But this time, we were back on the road after a few hours, heading north through the Mojave desert. The Mojave is as vast as it is extreme. It’s the driest desert in North America, and sometimes it seemed like we’d been driving for ages without seeing another car. On that afternoon drive through the Mojave desert, I wrote this little mini Love List:


1. 99 Bottles of Beer on the Wall. Jeremy and I sang the entire song, start to finish.
2. My ongoing road trip prank of covertly turning on Jeremy’s seat warmer. Waits would erupt into fits of laughter every time Jeremy realized his butt was hot.
3. Speaking of hot, Vesper hot-boxing the car with dog farts. Okay, that’s not actually something I *love*, because eww, but it was pretty freaking funny.
4. Tortoise patrol.
5. The Drawing Book of Animals by Ed Emberley. Just as good as I remembered it being when I was 8 years old.


North. Nevada. We spent the night in a strange truck stop hotel/casino. It smelled like stale cigarettes and spilled beer. It was not cute. But it was okay — the hotel wasn’t the reason we were there. It was just a convenient meeting place.

We spent the entire next day deep, deep in the heart of desert, and I’ll write about that adventure in a post all its own. In the meantime, here’s a teaser:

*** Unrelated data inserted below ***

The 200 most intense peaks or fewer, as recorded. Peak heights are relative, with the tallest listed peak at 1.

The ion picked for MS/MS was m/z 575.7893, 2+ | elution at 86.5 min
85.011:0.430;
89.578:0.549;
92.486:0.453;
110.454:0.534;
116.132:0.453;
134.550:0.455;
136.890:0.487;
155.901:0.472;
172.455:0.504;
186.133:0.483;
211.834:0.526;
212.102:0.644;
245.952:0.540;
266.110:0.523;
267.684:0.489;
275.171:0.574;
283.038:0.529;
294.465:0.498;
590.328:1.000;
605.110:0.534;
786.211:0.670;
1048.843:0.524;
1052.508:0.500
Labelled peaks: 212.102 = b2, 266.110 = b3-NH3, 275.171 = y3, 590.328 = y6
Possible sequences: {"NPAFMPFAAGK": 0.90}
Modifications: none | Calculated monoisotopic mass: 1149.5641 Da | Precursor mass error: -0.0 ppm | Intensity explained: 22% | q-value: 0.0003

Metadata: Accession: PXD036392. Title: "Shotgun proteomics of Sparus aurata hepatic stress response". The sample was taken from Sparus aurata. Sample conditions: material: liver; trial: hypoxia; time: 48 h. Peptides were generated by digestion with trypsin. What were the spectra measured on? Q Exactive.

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I can’t wait to share that adventure — soon! But suffice it to say, it was pure magic. And after a long, grueling day toiling under the desert sun, we made our way back to that same strange border town hotel. We crawled into the hot tub to soak our weary bodies, scarfed down a quick dinner, and immediately fell sleep.

The next morning we woke up late, exhausted after our long and laborious adventure in the desert. It was Friday, and it was the last scheduled day of our road trip. We had no reservations that night — no hotel and no campground.

But it was only Friday.

So we held an impromptu family meeting, and collectively decided that we were NOT ready for the fun to end. We didn’t want to go home! Instead, we packed up the car, checked out of the stinky hotel/casino, and pointed ourselves in a vaguely southwestern direction.





I drove and Jeremy scoured the internet. It was a Friday and it was spring break. Last minute bookings were not going to come easy (or cheap).

But somehow, by sheer persistence and maybe a little magic dust, Jeremy managed to find us an adorable little cabin with a full kitchen and a fireplace . . . in Big Bear. Which is the mountains! From the badlands to a the alpine, I mean why not?

It’s a good thing that wanderlust seems to run in the family . . .

Another day, another stretch of open road. Before we knew it, we were winding our way through the San Bernadino National Forest, up, up, up into the mountains.




Honestly, it was the perfect little end cap to our week of adventuring. Our cabin was cozy and clean and sweet. We were able to skate around the parking lot, take a leisurely stroll through Big Bear Village, hit a local gem shop, and of course, finally grab a quality restaurant meal.

That pic of us up there, in the Big Bear Lake Brewing Co, is pretty much the only pic of all three of us from the whole trip.